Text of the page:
• The amount claimed for employer National Insurance cannot exceed the amount the employer is due to pay. For example, when calculating the employer National Insurance element of a CJRS grant in any pay period, the employer should subtract any actual (or expected) Employment Allowance used (or to be used) in that pay period. If as a result of the Employment Allowance, no employer National Insurance is due to be paid in any pay period, no National Insurance amount should be claimed under the CJRS.
  • The total employer National Insurance contributions due in a pay period should be apportioned on a daily basis, with the amount apportioned to any qualifying furlough days forming the basis of the amount that can be claimed through the scheme.
Working out employer’s pension contributions
  • Employers can only claim what they are obliged to pay and only up to the level of the mandatory employer contribution (whether the pension is an auto-enrolment pension or not).
  • They should: (a) start with the amount they are claiming for the employee’s wages; (b) deduct the minimum amount the employee would have to earn in the claim period to qualify for employer’s pension contributions (known as Lower Level Of Qualifying Earnings), being £512 a month for periods before 5 April 2020 and £520 for periods after 6 April 2020; and (c) multiply this amount by 3%.
  • The amount claimed must be paid directly into the employee’s pension scheme.
  • Worked examples are shown in the Guidance.
  • The Guidance states that where a pay period includes periods of less than a week, the Lower Level of Qualifying Earnings should be apportioned accordingly.
When can an employer claim?
  • Although the service opened on 20 April, the Guidance provides that claims should be made shortly before or during running payroll.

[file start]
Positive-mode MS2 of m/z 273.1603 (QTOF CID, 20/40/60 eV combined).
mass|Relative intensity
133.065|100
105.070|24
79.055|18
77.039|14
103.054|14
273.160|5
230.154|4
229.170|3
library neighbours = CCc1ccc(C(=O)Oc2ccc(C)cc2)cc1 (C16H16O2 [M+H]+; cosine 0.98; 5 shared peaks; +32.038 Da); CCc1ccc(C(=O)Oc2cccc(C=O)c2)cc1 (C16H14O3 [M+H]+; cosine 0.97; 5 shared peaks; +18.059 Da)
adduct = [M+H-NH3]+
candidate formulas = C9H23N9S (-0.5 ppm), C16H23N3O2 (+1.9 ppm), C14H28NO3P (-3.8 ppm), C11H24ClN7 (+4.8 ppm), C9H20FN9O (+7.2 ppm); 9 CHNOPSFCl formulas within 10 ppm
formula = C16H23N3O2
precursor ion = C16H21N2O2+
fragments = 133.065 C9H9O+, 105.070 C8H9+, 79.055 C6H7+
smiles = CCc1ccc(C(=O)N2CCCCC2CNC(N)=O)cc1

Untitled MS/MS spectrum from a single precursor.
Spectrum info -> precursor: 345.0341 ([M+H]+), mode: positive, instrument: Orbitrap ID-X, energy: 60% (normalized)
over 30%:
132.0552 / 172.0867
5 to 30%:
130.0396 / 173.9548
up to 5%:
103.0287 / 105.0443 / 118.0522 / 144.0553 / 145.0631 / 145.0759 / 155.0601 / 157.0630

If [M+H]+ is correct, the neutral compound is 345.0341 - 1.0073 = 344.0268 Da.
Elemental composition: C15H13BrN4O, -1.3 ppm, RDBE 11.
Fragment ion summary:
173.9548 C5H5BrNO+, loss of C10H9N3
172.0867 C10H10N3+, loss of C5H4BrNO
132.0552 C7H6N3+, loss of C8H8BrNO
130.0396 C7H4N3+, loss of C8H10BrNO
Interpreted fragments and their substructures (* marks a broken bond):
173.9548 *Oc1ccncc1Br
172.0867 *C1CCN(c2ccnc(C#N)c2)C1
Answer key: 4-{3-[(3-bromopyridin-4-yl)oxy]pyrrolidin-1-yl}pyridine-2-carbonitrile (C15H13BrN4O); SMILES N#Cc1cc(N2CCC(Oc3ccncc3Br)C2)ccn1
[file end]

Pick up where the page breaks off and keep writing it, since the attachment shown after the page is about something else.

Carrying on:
• Employers cannot make more than one claim during a claim period. They must claim for all employees in each period at one time. Furthermore, they cannot make changes to their claim.  This means employers face huge pressure to get this right in “one shot” and this pressure will naturally be greater the more employees that the employee attempts to furlough.
  • The Guidance states that employers making claims agree to use the grants received to pay the employees and not for anything else and the employer will immediately return grants if an employer is unable or unwilling to pay employees, their pension contributions and employer National Insurance accordingly. As mentioned in our CJRS update here, the Direction and Employer Guidance on employees receiving SSP and what agreement is necessary from employees are inconsistent.  Given the “one shot” approach mentioned above, some employers may try to claim for as many employees as possible (including those employees on SSP and those who have not provided their written agreement to be furloughed) and then repay the grant if the position is clarified and it is clear that such employees do not qualify under the CJRS.
Tax treatment of the CJRS
  • The grants received should be included as income in the businesses calculation of its taxable profits for Income Tax and Corporation tax purposes and payments in respect of all employment costs should be deductible for such purposes, in accordance with normal tax principles, resulting in no taxable profit arising as a consequence of the scheme.
  • The grants paid to individuals who employ others (such as nannies and domestic workers), but not as part of a business, are not counted as income for the purposes of their self-assessment.
  • CJRS grants received and paid should be reported through RTI in the same way an employer would report normal pay, save that, where employers have continued to pay employees during a period of furlough in advance of receiving a grant payment, they do not need to make any further RTI submissions when they receive the grant.
  • The RTI submission should be made on or before the date the employer pays the employee.

Please contact any member of our team for further information.

Lidia Poczok

Justin Costley


Miranda Cass


Julia Cockroft


Rachel Arnison